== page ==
Wild Thing: Epstein, Gaudier-Brzeska, Gill Royal Academy, London
Of three pioneering sculptors celebrated in a stirring show, it is the one who died young who is the star
Sunday 01 November 2009
From its title, you might think Wild Thing was going to be a Tom Stoppard play. Its leading players certainly read like the cast list of one: Jacob Epstein, a bolshie New York Jew; Henri Gaudier-Brzeska, young, French, and doomed; and Eric Gill, the omnisexual son of a nonconformist Sussex clergyman.
You can picture the three holed up, à la Stoppard, in an hotel in Trieste, although they met more prosaically in London in the 1900s and are currently on show there, at the Royal Academy. Here anything ordinary about the trio ends, though, as this clever exhibition makes clear. (It is curated by Richard Cork, a reviewer on these pages.)
We tend to think of modern art in England as beginning in 1910, rather as Philip Larkin dated English sexual intercourse to 1963. Late in that year, the painter, critic and Bloomsbury groupie, Roger Fry, staged the first French Post-Impressionist show in London: “On or about December 1910,” wrote Virginia Woolf, “human character changed.”
Actually, the first frail buds of British Modernism had appearedfive years earlier, when Jacob Epstein stepped off a train from Paris. Quickly setting himself up as a lion of the avant-garde, the ex-American – he married a British woman in 1907 and changed his citizenship – won the commission for a suite of sculptures for the façade of Charles Holden’s new British Medical Association building in the Strand.
The result was furore. Under the guise of clinical candour, Epstein used the works to indulge his pet subject, which was sex. (His five children were born to three different women, none of whom was his wife. She, long-suffering, eventually shot a rival.) A figure called Maternity particularly outraged the National Vigilance Association, whose offices, unhappily for Epstein, were opposite the BMA’s. The sculptures were completed – you can see them on what is now Zimbabwe House – although their more prominent overhangs were sawn off in the 1930s on the unlikely grounds of public safety.
All this was heady stuff to Eric Gill, raised in Brighton in a sect of strict Methodists. Two years younger than Epstein, Gill, like him, saw liberation in free love. In this regard, he surpassed his master. The stone relief, Ecstasy, made shortly after the two men met, depicts Gill’s brother-in-law having sex with the artist’s sister, an intimacy Gill also enjoyed, as he did with his children of both sexes and the family dog. This catholicity aside, Wild Thing reveals the most British artist in the showto have been the least farouche. For all his interest in carving secondary sexual characteristics, Gill's real interest was in carving: Ecstasy has the distant whiff of the Pre-Raphaelite taste for Piero della Francesca, a simplicity that has nothing to do with Epstein's mechanical polish. Nor could Gill ever have made the most striking image in this show, Rock Drill.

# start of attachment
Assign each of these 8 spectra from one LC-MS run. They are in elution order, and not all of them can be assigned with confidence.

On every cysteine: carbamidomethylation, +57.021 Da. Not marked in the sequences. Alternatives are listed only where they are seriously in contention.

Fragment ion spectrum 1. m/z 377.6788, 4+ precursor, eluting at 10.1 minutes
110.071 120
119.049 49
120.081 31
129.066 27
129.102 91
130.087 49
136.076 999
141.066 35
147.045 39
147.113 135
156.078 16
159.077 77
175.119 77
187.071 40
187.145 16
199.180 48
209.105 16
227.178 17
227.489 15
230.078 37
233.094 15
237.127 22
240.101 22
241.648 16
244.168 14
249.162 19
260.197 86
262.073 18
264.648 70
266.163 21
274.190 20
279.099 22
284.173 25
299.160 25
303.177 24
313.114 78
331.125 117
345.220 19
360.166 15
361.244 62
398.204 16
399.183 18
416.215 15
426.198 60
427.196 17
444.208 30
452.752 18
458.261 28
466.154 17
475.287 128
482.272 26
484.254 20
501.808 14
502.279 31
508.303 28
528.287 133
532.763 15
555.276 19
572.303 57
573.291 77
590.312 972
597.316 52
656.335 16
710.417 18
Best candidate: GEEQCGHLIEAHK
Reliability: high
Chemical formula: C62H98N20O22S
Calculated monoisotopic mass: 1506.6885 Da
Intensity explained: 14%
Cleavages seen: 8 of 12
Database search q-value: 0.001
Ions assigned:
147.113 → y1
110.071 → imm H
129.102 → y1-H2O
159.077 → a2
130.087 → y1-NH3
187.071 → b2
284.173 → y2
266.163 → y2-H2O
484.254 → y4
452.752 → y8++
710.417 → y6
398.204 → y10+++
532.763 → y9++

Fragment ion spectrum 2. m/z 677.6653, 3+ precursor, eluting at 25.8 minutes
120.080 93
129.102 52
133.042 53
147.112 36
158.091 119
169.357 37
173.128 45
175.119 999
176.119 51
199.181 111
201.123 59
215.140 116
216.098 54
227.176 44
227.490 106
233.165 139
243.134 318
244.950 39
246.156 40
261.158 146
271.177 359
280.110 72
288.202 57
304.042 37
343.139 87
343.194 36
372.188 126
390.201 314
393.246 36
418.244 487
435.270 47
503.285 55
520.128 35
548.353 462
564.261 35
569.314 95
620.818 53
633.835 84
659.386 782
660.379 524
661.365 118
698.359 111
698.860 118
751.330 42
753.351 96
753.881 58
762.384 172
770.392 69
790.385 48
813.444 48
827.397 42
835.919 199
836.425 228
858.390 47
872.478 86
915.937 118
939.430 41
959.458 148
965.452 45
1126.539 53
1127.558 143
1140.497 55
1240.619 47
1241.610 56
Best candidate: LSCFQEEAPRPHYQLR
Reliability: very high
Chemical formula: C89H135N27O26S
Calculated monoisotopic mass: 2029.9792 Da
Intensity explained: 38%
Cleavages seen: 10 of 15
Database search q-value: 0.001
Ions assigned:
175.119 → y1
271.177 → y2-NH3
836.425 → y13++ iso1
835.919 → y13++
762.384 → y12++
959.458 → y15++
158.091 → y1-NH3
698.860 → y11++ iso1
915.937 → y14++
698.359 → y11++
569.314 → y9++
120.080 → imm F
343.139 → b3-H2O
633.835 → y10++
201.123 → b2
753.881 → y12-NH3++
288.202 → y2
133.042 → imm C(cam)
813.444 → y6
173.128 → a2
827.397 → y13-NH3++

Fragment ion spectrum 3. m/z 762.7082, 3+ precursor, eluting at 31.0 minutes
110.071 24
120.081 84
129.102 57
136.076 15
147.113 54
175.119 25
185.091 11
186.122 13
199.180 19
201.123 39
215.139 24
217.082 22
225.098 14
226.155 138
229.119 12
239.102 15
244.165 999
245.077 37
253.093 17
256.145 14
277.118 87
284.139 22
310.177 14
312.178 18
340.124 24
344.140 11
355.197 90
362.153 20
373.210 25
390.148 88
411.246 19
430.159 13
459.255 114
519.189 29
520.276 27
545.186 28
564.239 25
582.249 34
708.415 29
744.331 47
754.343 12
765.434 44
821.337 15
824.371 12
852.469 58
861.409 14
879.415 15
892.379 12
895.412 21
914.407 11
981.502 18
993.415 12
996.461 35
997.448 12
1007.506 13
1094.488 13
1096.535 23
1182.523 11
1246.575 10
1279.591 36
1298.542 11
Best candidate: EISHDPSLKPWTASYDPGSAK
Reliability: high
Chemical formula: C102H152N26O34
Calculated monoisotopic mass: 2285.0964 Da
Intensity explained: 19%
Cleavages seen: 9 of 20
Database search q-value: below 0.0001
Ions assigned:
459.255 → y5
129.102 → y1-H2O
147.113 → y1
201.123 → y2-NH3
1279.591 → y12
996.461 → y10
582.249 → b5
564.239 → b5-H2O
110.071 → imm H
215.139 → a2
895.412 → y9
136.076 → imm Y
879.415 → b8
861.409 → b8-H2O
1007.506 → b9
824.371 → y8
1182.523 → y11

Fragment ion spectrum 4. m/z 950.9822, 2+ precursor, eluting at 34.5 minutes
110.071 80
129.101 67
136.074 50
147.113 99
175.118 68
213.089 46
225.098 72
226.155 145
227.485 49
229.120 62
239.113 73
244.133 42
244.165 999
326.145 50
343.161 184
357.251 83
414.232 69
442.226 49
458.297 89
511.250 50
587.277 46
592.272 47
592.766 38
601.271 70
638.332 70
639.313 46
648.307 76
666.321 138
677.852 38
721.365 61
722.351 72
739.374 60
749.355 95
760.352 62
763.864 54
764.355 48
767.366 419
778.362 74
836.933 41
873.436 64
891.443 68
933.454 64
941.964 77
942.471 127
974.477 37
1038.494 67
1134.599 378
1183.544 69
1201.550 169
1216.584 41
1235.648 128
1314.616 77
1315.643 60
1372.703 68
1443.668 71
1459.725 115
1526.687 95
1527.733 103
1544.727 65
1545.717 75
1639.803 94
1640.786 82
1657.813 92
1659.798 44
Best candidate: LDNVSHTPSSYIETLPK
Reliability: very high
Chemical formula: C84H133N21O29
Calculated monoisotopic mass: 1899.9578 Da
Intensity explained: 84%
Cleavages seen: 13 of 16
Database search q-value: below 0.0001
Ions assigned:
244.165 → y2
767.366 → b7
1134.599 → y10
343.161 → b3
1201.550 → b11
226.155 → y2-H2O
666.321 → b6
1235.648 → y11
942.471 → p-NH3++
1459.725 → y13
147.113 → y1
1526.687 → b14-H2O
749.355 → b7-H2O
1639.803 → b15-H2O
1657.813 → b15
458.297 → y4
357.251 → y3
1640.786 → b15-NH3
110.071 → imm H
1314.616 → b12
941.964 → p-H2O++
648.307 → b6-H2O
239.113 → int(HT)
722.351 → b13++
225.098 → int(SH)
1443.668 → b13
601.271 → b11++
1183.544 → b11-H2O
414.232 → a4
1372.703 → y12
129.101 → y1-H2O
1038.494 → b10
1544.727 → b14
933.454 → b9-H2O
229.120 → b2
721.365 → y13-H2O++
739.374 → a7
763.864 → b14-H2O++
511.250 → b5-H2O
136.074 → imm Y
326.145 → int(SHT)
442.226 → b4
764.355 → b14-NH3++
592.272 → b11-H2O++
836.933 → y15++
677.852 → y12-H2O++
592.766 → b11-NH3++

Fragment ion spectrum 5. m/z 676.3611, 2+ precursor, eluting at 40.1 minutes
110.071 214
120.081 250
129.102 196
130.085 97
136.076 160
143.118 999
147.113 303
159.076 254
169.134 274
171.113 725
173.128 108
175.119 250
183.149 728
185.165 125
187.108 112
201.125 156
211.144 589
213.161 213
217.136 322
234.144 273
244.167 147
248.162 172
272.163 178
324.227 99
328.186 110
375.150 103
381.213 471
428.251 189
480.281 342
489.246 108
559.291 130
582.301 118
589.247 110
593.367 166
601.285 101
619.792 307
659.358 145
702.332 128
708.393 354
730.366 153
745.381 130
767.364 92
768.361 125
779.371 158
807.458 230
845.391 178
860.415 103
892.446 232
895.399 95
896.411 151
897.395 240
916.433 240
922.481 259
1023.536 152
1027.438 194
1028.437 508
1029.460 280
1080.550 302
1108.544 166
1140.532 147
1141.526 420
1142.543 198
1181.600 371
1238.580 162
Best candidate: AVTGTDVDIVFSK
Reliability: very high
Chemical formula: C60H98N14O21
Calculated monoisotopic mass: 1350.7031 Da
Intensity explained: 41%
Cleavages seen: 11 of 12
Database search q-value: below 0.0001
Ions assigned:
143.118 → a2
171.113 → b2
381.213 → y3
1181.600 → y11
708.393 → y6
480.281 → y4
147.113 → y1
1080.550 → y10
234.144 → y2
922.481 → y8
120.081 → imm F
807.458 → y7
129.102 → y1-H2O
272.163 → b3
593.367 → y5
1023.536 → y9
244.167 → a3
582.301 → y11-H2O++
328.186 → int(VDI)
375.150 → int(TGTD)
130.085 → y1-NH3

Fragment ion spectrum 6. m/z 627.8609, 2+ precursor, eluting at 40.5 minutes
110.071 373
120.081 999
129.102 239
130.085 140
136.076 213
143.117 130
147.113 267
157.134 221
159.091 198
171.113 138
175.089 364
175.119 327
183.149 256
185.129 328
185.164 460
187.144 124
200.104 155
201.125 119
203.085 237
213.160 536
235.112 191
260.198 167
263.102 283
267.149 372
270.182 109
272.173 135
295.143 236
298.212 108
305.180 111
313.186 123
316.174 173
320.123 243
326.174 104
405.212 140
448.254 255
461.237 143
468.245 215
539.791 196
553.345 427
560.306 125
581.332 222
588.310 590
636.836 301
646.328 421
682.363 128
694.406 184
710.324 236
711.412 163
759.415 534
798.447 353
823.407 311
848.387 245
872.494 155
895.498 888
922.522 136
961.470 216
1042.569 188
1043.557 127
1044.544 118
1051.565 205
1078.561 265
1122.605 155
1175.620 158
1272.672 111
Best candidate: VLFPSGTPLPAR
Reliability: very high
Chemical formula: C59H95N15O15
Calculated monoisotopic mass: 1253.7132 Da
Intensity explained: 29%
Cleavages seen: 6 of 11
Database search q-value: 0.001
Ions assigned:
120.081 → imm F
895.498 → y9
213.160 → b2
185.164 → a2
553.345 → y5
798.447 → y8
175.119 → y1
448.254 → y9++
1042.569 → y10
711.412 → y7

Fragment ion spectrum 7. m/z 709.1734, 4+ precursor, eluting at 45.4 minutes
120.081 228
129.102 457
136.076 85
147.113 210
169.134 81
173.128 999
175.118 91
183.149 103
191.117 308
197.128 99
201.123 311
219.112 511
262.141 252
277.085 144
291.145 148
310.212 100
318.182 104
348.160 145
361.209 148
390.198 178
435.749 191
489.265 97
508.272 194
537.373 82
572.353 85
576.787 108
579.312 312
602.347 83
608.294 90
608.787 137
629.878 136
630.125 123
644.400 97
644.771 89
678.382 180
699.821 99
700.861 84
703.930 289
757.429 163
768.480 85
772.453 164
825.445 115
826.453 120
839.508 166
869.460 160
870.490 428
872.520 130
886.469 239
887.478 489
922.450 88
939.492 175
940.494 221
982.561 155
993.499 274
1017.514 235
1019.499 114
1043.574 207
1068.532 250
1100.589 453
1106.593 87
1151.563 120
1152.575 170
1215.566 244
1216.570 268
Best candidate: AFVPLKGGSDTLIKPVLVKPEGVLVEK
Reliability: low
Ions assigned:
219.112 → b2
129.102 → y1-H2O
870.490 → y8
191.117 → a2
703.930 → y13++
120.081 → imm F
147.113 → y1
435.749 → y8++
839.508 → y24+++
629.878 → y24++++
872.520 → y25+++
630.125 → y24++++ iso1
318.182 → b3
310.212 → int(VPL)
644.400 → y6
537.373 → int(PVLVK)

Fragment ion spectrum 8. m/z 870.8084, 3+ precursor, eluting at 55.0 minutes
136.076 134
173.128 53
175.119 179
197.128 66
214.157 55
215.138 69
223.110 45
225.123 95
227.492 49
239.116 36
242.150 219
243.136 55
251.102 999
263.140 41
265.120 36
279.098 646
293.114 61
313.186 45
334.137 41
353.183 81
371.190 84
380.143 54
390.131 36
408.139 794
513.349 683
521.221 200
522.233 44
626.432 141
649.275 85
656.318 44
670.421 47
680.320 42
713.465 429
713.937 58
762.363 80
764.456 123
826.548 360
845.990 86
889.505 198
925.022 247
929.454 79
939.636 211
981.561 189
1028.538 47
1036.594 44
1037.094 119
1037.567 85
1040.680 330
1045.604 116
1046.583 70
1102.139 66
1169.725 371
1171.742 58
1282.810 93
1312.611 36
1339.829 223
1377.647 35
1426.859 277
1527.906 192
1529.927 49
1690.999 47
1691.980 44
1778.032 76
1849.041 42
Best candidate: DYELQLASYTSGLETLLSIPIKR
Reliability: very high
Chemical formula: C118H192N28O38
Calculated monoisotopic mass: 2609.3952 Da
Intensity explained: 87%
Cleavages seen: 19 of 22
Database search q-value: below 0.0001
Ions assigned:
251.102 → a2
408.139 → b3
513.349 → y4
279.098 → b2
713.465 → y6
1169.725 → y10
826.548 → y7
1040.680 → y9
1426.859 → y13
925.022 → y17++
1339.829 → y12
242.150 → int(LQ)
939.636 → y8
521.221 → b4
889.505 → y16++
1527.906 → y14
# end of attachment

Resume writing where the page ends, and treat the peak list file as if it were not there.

In 1913, the same year that Marcel Duchamp made his first "readymade" (ordinary manufactured objects that he selected and modified), Epstein incorporated a real pneumatic drill into the plaster sculpture of a robot-man. In a country used to the classical bronzes of Charles Sargeant Jagger, the response was predictable. If the critics had grumbled at Maternity, they gibbered at Rock Drill: it was "indescribably revolting", frothed one. In the carnage of the Great War, Epstein came to agree. Rock Drill was soon dismantled – the version here is a reconstruction – its Vorticist games no longer funny by 1915.
It was in that year that the youngest of Wild Thing's trio died in the trenches at Neuville-Saint-Vaast, aged 23. Henri Gaudier-Brzeska – the second surname was that of his older, Polish lover – had also fallen under Epstein's spell when he came to London in 1911. Like Gill, he saw in Epstein's taste for direct carving – working straight on to the stone, without any preliminary maquette – a compelling way of making art.
For Gill, the touch of the hand was both sensual and, in a Ruskinian way, simple, the ideal mode for a sex-mad monk. For Gaudier, direct carving feels rather more like hand-to-hand combat.
In him, even more than in Epstein, you sense psycho-history at work; something in the unrealised violence of the years that led to the Great War finding itself in the blow of hammer on chisel, chisel on stone. As much as Wild Thing is about the likenesses of these three most unalike sculptors, thrown together by Stoppardian history, it is also about their differences. It is easy to say of an artist who died at 23 that, had he lived, he would have been the greatest of his cohort; but everything about Gaudier-Brzeska suggests this to be true. We look at his Red Stone Dancer and we mourn.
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